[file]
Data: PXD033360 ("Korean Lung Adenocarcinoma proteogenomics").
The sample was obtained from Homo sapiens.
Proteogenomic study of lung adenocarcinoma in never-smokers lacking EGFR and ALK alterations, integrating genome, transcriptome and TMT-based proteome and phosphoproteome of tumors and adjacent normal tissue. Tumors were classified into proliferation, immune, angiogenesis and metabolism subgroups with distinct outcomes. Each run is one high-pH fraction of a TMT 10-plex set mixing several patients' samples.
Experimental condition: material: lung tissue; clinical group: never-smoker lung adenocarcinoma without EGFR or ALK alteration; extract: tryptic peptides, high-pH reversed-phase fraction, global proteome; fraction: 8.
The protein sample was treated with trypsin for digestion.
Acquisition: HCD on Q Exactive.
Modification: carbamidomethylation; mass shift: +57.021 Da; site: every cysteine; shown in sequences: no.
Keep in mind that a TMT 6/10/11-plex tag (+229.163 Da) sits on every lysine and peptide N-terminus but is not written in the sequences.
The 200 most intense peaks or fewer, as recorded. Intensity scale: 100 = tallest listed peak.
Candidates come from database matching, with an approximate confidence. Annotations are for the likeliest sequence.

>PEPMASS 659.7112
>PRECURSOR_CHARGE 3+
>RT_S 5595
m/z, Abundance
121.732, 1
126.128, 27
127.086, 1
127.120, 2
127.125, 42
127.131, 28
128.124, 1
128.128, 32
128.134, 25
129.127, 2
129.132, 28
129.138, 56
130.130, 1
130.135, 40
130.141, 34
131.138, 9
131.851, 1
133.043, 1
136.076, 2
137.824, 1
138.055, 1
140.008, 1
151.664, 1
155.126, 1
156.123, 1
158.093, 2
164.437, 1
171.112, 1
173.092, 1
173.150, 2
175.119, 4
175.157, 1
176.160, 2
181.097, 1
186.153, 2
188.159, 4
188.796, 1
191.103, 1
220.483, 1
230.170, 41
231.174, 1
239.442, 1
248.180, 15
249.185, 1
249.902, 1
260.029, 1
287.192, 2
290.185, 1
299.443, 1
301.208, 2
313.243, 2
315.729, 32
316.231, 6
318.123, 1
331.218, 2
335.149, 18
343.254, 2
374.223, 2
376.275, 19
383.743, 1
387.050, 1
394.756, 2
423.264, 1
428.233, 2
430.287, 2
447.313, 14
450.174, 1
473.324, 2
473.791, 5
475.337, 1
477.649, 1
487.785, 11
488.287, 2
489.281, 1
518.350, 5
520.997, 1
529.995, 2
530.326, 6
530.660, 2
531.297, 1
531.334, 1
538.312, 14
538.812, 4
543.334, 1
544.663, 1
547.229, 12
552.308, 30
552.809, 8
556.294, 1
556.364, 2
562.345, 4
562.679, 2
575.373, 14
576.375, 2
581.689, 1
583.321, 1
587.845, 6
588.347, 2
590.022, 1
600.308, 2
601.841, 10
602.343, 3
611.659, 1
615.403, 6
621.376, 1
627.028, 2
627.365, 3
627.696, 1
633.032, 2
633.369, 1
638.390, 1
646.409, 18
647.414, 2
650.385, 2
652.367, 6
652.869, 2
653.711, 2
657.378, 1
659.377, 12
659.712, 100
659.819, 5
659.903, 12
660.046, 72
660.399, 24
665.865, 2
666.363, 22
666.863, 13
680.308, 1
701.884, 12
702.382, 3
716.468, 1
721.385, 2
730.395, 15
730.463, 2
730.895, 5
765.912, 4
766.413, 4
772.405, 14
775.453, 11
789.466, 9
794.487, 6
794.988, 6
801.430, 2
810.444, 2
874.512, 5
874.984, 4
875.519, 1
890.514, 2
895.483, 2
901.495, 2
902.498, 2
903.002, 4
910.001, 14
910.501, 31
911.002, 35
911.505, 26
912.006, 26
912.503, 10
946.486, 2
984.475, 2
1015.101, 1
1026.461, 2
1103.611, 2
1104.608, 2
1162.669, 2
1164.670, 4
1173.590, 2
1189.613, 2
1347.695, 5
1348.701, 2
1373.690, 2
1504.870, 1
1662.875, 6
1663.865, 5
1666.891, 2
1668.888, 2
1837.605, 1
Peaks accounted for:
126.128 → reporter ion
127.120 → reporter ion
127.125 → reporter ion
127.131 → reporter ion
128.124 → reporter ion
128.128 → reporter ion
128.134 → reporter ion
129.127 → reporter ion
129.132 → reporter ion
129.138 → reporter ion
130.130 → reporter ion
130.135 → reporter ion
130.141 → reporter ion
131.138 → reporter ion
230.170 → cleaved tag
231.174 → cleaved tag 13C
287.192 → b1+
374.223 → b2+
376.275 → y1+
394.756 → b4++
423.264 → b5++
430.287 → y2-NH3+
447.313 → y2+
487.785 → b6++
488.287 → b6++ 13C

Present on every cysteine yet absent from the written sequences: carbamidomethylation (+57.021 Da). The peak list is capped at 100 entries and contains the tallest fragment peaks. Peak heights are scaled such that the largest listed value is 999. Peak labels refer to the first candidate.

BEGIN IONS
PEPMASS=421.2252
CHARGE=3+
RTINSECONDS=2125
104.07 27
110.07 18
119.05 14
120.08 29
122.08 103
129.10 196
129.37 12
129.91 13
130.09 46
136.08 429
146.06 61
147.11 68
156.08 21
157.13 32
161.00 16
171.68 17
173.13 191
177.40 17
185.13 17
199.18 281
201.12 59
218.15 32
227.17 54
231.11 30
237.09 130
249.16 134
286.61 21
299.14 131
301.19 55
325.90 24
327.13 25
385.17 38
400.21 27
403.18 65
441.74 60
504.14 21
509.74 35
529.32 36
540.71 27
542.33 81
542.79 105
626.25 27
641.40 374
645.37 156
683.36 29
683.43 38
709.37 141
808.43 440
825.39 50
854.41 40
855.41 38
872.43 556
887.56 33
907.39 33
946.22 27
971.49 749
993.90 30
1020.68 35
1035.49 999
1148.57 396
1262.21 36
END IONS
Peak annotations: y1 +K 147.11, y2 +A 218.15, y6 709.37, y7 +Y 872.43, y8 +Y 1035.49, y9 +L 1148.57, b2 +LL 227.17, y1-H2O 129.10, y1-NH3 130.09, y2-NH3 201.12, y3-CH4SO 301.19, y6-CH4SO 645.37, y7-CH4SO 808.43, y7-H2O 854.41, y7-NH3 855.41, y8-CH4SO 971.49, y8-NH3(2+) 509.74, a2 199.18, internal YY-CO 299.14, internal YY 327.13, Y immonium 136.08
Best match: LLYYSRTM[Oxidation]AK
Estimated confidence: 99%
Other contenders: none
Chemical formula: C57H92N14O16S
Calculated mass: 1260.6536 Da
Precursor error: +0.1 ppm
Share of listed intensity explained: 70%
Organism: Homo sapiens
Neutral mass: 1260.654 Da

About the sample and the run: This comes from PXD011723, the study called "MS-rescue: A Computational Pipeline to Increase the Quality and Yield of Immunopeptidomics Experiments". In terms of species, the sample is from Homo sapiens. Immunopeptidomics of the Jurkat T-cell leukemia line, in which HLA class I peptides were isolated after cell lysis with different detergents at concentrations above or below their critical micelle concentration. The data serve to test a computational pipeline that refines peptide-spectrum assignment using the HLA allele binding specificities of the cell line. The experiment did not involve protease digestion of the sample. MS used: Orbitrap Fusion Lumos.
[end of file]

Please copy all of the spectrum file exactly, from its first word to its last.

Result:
Data: PXD033360 ("Korean Lung Adenocarcinoma proteogenomics").
The sample was obtained from Homo sapiens.
Proteogenomic study of lung adenocarcinoma in never-smokers lacking EGFR and ALK alterations, integrating genome, transcriptome and TMT-based proteome and phosphoproteome of tumors and adjacent normal tissue. Tumors were classified into proliferation, immune, angiogenesis and metabolism subgroups with distinct outcomes. Each run is one high-pH fraction of a TMT 10-plex set mixing several patients' samples.
Experimental condition: material: lung tissue; clinical group: never-smoker lung adenocarcinoma without EGFR or ALK alteration; extract: tryptic peptides, high-pH reversed-phase fraction, global proteome; fraction: 8.
The protein sample was treated with trypsin for digestion.
Acquisition: HCD on Q Exactive.
Modification: carbamidomethylation; mass shift: +57.021 Da; site: every cysteine; shown in sequences: no.
Keep in mind that a TMT 6/10/11-plex tag (+229.163 Da) sits on every lysine and peptide N-terminus but is not written in the sequences.
The 200 most intense peaks or fewer, as recorded. Intensity scale: 100 = tallest listed peak.
Candidates come from database matching, with an approximate confidence. Annotations are for the likeliest sequence.

>PEPMASS 659.7112
>PRECURSOR_CHARGE 3+
>RT_S 5595
m/z, Abundance
121.732, 1
126.128, 27
127.086, 1
127.120, 2
127.125, 42
127.131, 28
128.124, 1
128.128, 32
128.134, 25
129.127, 2
129.132, 28
129.138, 56
130.130, 1
130.135, 40
130.141, 34
131.138, 9
131.851, 1
133.043, 1
136.076, 2
137.824, 1
138.055, 1
140.008, 1
151.664, 1
155.126, 1
156.123, 1
158.093, 2
164.437, 1
171.112, 1
173.092, 1
173.150, 2
175.119, 4
175.157, 1
176.160, 2
181.097, 1
186.153, 2
188.159, 4
188.796, 1
191.103, 1
220.483, 1
230.170, 41
231.174, 1
239.442, 1
248.180, 15
249.185, 1
249.902, 1
260.029, 1
287.192, 2
290.185, 1
299.443, 1
301.208, 2
313.243, 2
315.729, 32
316.231, 6
318.123, 1
331.218, 2
335.149, 18
343.254, 2
374.223, 2
376.275, 19
383.743, 1
387.050, 1
394.756, 2
423.264, 1
428.233, 2
430.287, 2
447.313, 14
450.174, 1
473.324, 2
473.791, 5
475.337, 1
477.649, 1
487.785, 11
488.287, 2
489.281, 1
518.350, 5
520.997, 1
529.995, 2
530.326, 6
530.660, 2
531.297, 1
531.334, 1
538.312, 14
538.812, 4
543.334, 1
544.663, 1
547.229, 12
552.308, 30
552.809, 8
556.294, 1
556.364, 2
562.345, 4
562.679, 2
575.373, 14
576.375, 2
581.689, 1
583.321, 1
587.845, 6
588.347, 2
590.022, 1
600.308, 2
601.841, 10
602.343, 3
611.659, 1
615.403, 6
621.376, 1
627.028, 2
627.365, 3
627.696, 1
633.032, 2
633.369, 1
638.390, 1
646.409, 18
647.414, 2
650.385, 2
652.367, 6
652.869, 2
653.711, 2
657.378, 1
659.377, 12
659.712, 100
659.819, 5
659.903, 12
660.046, 72
660.399, 24
665.865, 2
666.363, 22
666.863, 13
680.308, 1
701.884, 12
702.382, 3
716.468, 1
721.385, 2
730.395, 15
730.463, 2
730.895, 5
765.912, 4
766.413, 4
772.405, 14
775.453, 11
789.466, 9
794.487, 6
794.988, 6
801.430, 2
810.444, 2
874.512, 5
874.984, 4
875.519, 1
890.514, 2
895.483, 2
901.495, 2
902.498, 2
903.002, 4
910.001, 14
910.501, 31
911.002, 35
911.505, 26
912.006, 26
912.503, 10
946.486, 2
984.475, 2
1015.101, 1
1026.461, 2
1103.611, 2
1104.608, 2
1162.669, 2
1164.670, 4
1173.590, 2
1189.613, 2
1347.695, 5
1348.701, 2
1373.690, 2
1504.870, 1
1662.875, 6
1663.865, 5
1666.891, 2
1668.888, 2
1837.605, 1
Peaks accounted for:
126.128 → reporter ion
127.120 → reporter ion
127.125 → reporter ion
127.131 → reporter ion
128.124 → reporter ion
128.128 → reporter ion
128.134 → reporter ion
129.127 → reporter ion
129.132 → reporter ion
129.138 → reporter ion
130.130 → reporter ion
130.135 → reporter ion
130.141 → reporter ion
131.138 → reporter ion
230.170 → cleaved tag
231.174 → cleaved tag 13C
287.192 → b1+
374.223 → b2+
376.275 → y1+
394.756 → b4++
423.264 → b5++
430.287 → y2-NH3+
447.313 → y2+
487.785 → b6++
488.287 → b6++ 13C

Present on every cysteine yet absent from the written sequences: carbamidomethylation (+57.021 Da). The peak list is capped at 100 entries and contains the tallest fragment peaks. Peak heights are scaled such that the largest listed value is 999. Peak labels refer to the first candidate.

BEGIN IONS
PEPMASS=421.2252
CHARGE=3+
RTINSECONDS=2125
104.07 27
110.07 18
119.05 14
120.08 29
122.08 103
129.10 196
129.37 12
129.91 13
130.09 46
136.08 429
146.06 61
147.11 68
156.08 21
157.13 32
161.00 16
171.68 17
173.13 191
177.40 17
185.13 17
199.18 281
201.12 59
218.15 32
227.17 54
231.11 30
237.09 130
249.16 134
286.61 21
299.14 131
301.19 55
325.90 24
327.13 25
385.17 38
400.21 27
403.18 65
441.74 60
504.14 21
509.74 35
529.32 36
540.71 27
542.33 81
542.79 105
626.25 27
641.40 374
645.37 156
683.36 29
683.43 38
709.37 141
808.43 440
825.39 50
854.41 40
855.41 38
872.43 556
887.56 33
907.39 33
946.22 27
971.49 749
993.90 30
1020.68 35
1035.49 999
1148.57 396
1262.21 36
END IONS
Peak annotations: y1 +K 147.11, y2 +A 218.15, y6 709.37, y7 +Y 872.43, y8 +Y 1035.49, y9 +L 1148.57, b2 +LL 227.17, y1-H2O 129.10, y1-NH3 130.09, y2-NH3 201.12, y3-CH4SO 301.19, y6-CH4SO 645.37, y7-CH4SO 808.43, y7-H2O 854.41, y7-NH3 855.41, y8-CH4SO 971.49, y8-NH3(2+) 509.74, a2 199.18, internal YY-CO 299.14, internal YY 327.13, Y immonium 136.08
Best match: LLYYSRTM[Oxidation]AK
Estimated confidence: 99%
Other contenders: none
Chemical formula: C57H92N14O16S
Calculated mass: 1260.6536 Da
Precursor error: +0.1 ppm
Share of listed intensity explained: 70%
Organism: Homo sapiens
Neutral mass: 1260.654 Da

About the sample and the run: This comes from PXD011723, the study called "MS-rescue: A Computational Pipeline to Increase the Quality and Yield of Immunopeptidomics Experiments". In terms of species, the sample is from Homo sapiens. Immunopeptidomics of the Jurkat T-cell leukemia line, in which HLA class I peptides were isolated after cell lysis with different detergents at concentrations above or below their critical micelle concentration. The data serve to test a computational pipeline that refines peptide-spectrum assignment using the HLA allele binding specificities of the cell line. The experiment did not involve protease digestion of the sample. MS used: Orbitrap Fusion Lumos.